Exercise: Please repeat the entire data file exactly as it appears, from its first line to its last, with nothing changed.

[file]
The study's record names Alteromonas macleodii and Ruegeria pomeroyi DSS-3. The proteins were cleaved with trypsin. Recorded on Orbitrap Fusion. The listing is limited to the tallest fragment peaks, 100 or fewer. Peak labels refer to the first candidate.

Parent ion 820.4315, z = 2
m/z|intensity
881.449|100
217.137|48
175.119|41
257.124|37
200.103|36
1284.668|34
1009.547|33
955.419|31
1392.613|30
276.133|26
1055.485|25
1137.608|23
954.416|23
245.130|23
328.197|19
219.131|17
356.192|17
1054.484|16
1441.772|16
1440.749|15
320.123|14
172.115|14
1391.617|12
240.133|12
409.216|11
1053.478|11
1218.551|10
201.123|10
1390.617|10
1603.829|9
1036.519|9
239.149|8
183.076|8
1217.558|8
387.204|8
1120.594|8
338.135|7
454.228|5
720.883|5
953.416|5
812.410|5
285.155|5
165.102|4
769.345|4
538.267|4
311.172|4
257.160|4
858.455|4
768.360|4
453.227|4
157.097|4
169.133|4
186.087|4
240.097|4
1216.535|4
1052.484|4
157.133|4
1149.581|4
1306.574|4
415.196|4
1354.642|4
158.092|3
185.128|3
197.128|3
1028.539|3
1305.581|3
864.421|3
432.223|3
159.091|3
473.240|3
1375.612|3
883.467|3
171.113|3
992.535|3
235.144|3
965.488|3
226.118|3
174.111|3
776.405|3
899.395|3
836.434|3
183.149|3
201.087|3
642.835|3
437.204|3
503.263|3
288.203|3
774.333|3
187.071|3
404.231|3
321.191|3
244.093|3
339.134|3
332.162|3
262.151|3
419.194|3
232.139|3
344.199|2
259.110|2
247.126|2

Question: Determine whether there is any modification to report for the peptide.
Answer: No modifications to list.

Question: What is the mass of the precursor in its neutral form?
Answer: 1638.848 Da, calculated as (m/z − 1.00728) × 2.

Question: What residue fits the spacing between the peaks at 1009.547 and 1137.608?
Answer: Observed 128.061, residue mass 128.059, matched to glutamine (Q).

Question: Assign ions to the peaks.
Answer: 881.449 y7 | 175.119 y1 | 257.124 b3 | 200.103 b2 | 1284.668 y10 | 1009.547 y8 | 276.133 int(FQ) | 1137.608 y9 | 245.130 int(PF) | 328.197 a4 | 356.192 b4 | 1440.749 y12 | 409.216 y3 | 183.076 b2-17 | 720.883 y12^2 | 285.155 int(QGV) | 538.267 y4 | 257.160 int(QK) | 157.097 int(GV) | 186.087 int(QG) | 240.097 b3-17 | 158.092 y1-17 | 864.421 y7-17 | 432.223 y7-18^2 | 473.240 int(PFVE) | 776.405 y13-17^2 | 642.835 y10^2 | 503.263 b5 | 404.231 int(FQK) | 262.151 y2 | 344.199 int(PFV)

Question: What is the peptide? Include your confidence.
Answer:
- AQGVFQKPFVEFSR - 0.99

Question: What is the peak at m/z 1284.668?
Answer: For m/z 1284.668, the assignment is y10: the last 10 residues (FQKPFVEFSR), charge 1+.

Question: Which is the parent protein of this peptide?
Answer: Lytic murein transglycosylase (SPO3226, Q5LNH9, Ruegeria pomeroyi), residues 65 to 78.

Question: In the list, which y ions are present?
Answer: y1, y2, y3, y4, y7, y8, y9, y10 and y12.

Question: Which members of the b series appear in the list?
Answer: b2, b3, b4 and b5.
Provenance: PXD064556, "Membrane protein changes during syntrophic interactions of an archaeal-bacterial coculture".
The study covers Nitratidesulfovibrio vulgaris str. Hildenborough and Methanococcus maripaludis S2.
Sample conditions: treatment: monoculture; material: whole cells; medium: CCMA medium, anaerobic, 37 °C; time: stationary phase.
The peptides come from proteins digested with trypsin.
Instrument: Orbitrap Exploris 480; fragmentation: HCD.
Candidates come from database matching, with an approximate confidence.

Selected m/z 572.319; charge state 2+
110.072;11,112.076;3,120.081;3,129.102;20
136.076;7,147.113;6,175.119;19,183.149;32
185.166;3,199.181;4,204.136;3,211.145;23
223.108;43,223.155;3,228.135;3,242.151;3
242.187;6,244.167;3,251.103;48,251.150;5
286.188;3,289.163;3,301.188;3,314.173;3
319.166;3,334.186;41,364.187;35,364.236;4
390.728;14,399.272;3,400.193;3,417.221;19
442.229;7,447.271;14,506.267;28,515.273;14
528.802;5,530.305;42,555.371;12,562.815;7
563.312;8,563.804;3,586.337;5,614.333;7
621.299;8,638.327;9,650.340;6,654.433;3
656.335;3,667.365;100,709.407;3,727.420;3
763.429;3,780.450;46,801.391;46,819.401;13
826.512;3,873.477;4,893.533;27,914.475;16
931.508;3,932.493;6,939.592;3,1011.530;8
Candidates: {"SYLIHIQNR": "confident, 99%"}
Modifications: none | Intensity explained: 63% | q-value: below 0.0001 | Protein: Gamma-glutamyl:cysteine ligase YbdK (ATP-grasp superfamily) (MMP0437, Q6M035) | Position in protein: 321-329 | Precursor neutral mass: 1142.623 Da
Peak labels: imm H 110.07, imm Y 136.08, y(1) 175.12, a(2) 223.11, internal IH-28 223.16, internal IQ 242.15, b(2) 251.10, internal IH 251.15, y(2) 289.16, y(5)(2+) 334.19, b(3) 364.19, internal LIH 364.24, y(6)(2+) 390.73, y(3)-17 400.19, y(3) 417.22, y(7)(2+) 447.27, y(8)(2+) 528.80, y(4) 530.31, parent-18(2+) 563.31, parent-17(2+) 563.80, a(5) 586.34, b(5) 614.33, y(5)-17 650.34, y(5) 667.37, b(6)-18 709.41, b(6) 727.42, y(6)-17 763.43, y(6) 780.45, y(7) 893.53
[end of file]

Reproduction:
The study's record names Alteromonas macleodii and Ruegeria pomeroyi DSS-3. The proteins were cleaved with trypsin. Recorded on Orbitrap Fusion. The listing is limited to the tallest fragment peaks, 100 or fewer. Peak labels refer to the first candidate.

Parent ion 820.4315, z = 2
m/z|intensity
881.449|100
217.137|48
175.119|41
257.124|37
200.103|36
1284.668|34
1009.547|33
955.419|31
1392.613|30
276.133|26
1055.485|25
1137.608|23
954.416|23
245.130|23
328.197|19
219.131|17
356.192|17
1054.484|16
1441.772|16
1440.749|15
320.123|14
172.115|14
1391.617|12
240.133|12
409.216|11
1053.478|11
1218.551|10
201.123|10
1390.617|10
1603.829|9
1036.519|9
239.149|8
183.076|8
1217.558|8
387.204|8
1120.594|8
338.135|7
454.228|5
720.883|5
953.416|5
812.410|5
285.155|5
165.102|4
769.345|4
538.267|4
311.172|4
257.160|4
858.455|4
768.360|4
453.227|4
157.097|4
169.133|4
186.087|4
240.097|4
1216.535|4
1052.484|4
157.133|4
1149.581|4
1306.574|4
415.196|4
1354.642|4
158.092|3
185.128|3
197.128|3
1028.539|3
1305.581|3
864.421|3
432.223|3
159.091|3
473.240|3
1375.612|3
883.467|3
171.113|3
992.535|3
235.144|3
965.488|3
226.118|3
174.111|3
776.405|3
899.395|3
836.434|3
183.149|3
201.087|3
642.835|3
437.204|3
503.263|3
288.203|3
774.333|3
187.071|3
404.231|3
321.191|3
244.093|3
339.134|3
332.162|3
262.151|3
419.194|3
232.139|3
344.199|2
259.110|2
247.126|2

Question: Determine whether there is any modification to report for the peptide.
Answer: No modifications to list.

Question: What is the mass of the precursor in its neutral form?
Answer: 1638.848 Da, calculated as (m/z − 1.00728) × 2.

Question: What residue fits the spacing between the peaks at 1009.547 and 1137.608?
Answer: Observed 128.061, residue mass 128.059, matched to glutamine (Q).

Question: Assign ions to the peaks.
Answer: 881.449 y7 | 175.119 y1 | 257.124 b3 | 200.103 b2 | 1284.668 y10 | 1009.547 y8 | 276.133 int(FQ) | 1137.608 y9 | 245.130 int(PF) | 328.197 a4 | 356.192 b4 | 1440.749 y12 | 409.216 y3 | 183.076 b2-17 | 720.883 y12^2 | 285.155 int(QGV) | 538.267 y4 | 257.160 int(QK) | 157.097 int(GV) | 186.087 int(QG) | 240.097 b3-17 | 158.092 y1-17 | 864.421 y7-17 | 432.223 y7-18^2 | 473.240 int(PFVE) | 776.405 y13-17^2 | 642.835 y10^2 | 503.263 b5 | 404.231 int(FQK) | 262.151 y2 | 344.199 int(PFV)

Question: What is the peptide? Include your confidence.
Answer:
- AQGVFQKPFVEFSR - 0.99

Question: What is the peak at m/z 1284.668?
Answer: For m/z 1284.668, the assignment is y10: the last 10 residues (FQKPFVEFSR), charge 1+.

Question: Which is the parent protein of this peptide?
Answer: Lytic murein transglycosylase (SPO3226, Q5LNH9, Ruegeria pomeroyi), residues 65 to 78.

Question: In the list, which y ions are present?
Answer: y1, y2, y3, y4, y7, y8, y9, y10 and y12.

Question: Which members of the b series appear in the list?
Answer: b2, b3, b4 and b5.
Provenance: PXD064556, "Membrane protein changes during syntrophic interactions of an archaeal-bacterial coculture".
The study covers Nitratidesulfovibrio vulgaris str. Hildenborough and Methanococcus maripaludis S2.
Sample conditions: treatment: monoculture; material: whole cells; medium: CCMA medium, anaerobic, 37 °C; time: stationary phase.
The peptides come from proteins digested with trypsin.
Instrument: Orbitrap Exploris 480; fragmentation: HCD.
Candidates come from database matching, with an approximate confidence.

Selected m/z 572.319; charge state 2+
110.072;11,112.076;3,120.081;3,129.102;20
136.076;7,147.113;6,175.119;19,183.149;32
185.166;3,199.181;4,204.136;3,211.145;23
223.108;43,223.155;3,228.135;3,242.151;3
242.187;6,244.167;3,251.103;48,251.150;5
286.188;3,289.163;3,301.188;3,314.173;3
319.166;3,334.186;41,364.187;35,364.236;4
390.728;14,399.272;3,400.193;3,417.221;19
442.229;7,447.271;14,506.267;28,515.273;14
528.802;5,530.305;42,555.371;12,562.815;7
563.312;8,563.804;3,586.337;5,614.333;7
621.299;8,638.327;9,650.340;6,654.433;3
656.335;3,667.365;100,709.407;3,727.420;3
763.429;3,780.450;46,801.391;46,819.401;13
826.512;3,873.477;4,893.533;27,914.475;16
931.508;3,932.493;6,939.592;3,1011.530;8
Candidates: {"SYLIHIQNR": "confident, 99%"}
Modifications: none | Intensity explained: 63% | q-value: below 0.0001 | Protein: Gamma-glutamyl:cysteine ligase YbdK (ATP-grasp superfamily) (MMP0437, Q6M035) | Position in protein: 321-329 | Precursor neutral mass: 1142.623 Da
Peak labels: imm H 110.07, imm Y 136.08, y(1) 175.12, a(2) 223.11, internal IH-28 223.16, internal IQ 242.15, b(2) 251.10, internal IH 251.15, y(2) 289.16, y(5)(2+) 334.19, b(3) 364.19, internal LIH 364.24, y(6)(2+) 390.73, y(3)-17 400.19, y(3) 417.22, y(7)(2+) 447.27, y(8)(2+) 528.80, y(4) 530.31, parent-18(2+) 563.31, parent-17(2+) 563.80, a(5) 586.34, b(5) 614.33, y(5)-17 650.34, y(5) 667.37, b(6)-18 709.41, b(6) 727.42, y(6)-17 763.43, y(6) 780.45, y(7) 893.53